Tuesday, July 14, 2020

The tyranny of algorithms - VIII

Some magazines now employ a company called Narrative Science to automatically generate online articles about what to expect from upcoming corporate earnings statements. Just feed it some statistics and, within seconds, the clever software produces highly readable stories. Or, as Forbes puts it, “Narrative Science, through its proprietary artificial intelligence platform, transforms data into stories and insights.” In an article, A Robot Stole My Pulitzer!  Evgeny Morozov writes:
Don’t miss the irony here: Automated platforms are now “writing” news reports about companies that make their money from automated trading. These reports are eventually fed back into the financial system, helping the algorithms to spot even more lucrative deals. Essentially, this is journalism done by robots and for robots. The only upside here is that humans get to keep all the cash. 
Apart from sports, finance, and real estate in which news stories tend to revolve around statistics, Narrative Science has also entered the political reporting arena. It’s much cheaper than paying full-time journalists who tend to get sick and demand respect and there is no one to fret about the terrible working conditions. The article takes only a second to compose, a deadline that no journalist can beat. Science promises to be more comprehensive — and objective — than any human reporter. Few journalists have the time to find, process, and analyze millions of tweets, but Narrative Science can do so easily and instantaneously.

In the long run, the civic impact of such technologies may be more problematic.  Everything we click, read, search, and watch online is increasingly the result of some optimization effort, whereby our previous clicks, searches, “likes,” purchases, and interactions determine what appears in our browsers and apps. Such personalization of the Internet may usher in a world in which we see only articles that reflect our existing  interests and never venture outside of our comfort zones. What if we click on the same link that, in theory, leads to the same article but end up reading very different texts? In an article, A Robot Stole My Pulitzer!,   Evgeny Morozov writes:
How will it work? Imagine that my online history suggests that I hold an advanced degree and that I spend a lot of time on the websites of the Economist or the New York Review of Books; as a result, I get to see a more sophisticated, challenging, and informative version of the same story than my USA Today-reading neighbor.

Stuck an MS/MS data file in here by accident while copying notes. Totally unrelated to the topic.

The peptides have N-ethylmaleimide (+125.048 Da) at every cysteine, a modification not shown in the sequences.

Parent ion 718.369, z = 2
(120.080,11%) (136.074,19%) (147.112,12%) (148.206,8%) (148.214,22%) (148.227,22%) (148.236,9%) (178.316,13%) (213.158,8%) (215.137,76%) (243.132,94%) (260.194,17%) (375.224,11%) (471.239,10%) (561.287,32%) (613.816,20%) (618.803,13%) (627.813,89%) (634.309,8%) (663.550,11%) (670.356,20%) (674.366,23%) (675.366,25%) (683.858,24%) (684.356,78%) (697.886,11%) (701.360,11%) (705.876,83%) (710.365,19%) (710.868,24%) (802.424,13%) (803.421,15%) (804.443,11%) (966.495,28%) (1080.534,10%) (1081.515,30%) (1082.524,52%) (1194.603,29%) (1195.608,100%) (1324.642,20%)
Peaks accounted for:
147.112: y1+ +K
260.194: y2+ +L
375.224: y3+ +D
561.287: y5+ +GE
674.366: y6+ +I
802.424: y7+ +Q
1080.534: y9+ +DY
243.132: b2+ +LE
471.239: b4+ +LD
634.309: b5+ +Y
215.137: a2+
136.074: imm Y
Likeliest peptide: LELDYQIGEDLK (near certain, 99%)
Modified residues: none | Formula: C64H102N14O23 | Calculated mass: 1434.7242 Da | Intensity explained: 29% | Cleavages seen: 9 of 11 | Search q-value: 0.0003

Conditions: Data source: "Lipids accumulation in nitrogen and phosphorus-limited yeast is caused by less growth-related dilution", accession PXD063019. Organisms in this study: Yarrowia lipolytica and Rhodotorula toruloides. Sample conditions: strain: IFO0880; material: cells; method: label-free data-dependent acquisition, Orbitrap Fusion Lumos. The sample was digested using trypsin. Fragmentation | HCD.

If one can infer that I’m also interested in international news and global justice, a computer-generated news article about Angelina Jolie might end by mentioning her new film about the war in Bosnia. My celebrity-obsessed neighbor, on the other hand, would see the same story end with some useless gossipy tidbit about Brad Pitt. 
Producing and tweaking stories on the spot, customized to suit the interests and intellectual habits of just one particular reader, is exactly what automated journalism allows — and why it’s worth worrying about. Advertisers and publishers love such individuation, which could push users to spend more time on their sites. But the social implications are quite dubious. 
At the very least, there’s a danger that some people might get stuck in a vicious news circle, consuming nothing but information junk food and having little clue that there is a different, more intelligent world out there. And the communal nature of social media would reassure them that they aren’t really missing anything. 
Another piece of human creation that people presume cannot be created by machines is music. Emotions are not some mystical phenomenon — they are a biochemical process. Hence, given enough biometric data and enough computing power, suppose external algorithms are able to understand and manipulate human emotions better than Shakespeare, Picasso or Lennon? Allow a learning machine to go over millions of musical experiences, and it will learn how particular inputs result in particular outputs.

David Cope, a musicology professor at the University of California in Santa Cruz, created a computer program called EMI (Experiments in Musical Intelligence), which specialized in imitating the style of Johann Sebastian Bach. In a public showdown at the University of Oregon, an audience of university students and professors listened to three pieces — one a genuine Bach, another produced by EMI and a third composed by a local musicology professor, Steve Larson. The audience was then asked to vote on who composed which piece. The result? The audience thought that EMI’s piece was genuine Bach, that Bach’s piece was composed by Larson, and that Larson’s piece was produced by a computer.

Hence in the long run, algorithms may learn how to compose entire tunes, playing on human emotions as if they were a piano. Will this result in great art? As Yuval Noah Harari says, 'To enter the art market, algorithms won’t have to begin by straightaway surpassing Beethoven. It is enough if they outperform Justin Bieber.' In The World Without Mind, Franklin Foer writes:

If algorithms can replicate the process of creativity, then there is little reason to nurture human creativity. Why bother with the tortuous, inefficient process of writing or painting if a computer can produce something seemingly as good and in a painless flash? . . . No human endeavour has resisted automation, so why should creative endeavours be any different?
The engineering mind has little patience for the fetisization of words and images, for the mystique of art, for moral complexity and emotional expression. It views humans as data, components of systems, abstractions. . . The whole effort is to make human beings predictable . . . With this sort of cold-blooded thinking . . . it's easy to see how long-standing values begin to seem like an annoyance . . .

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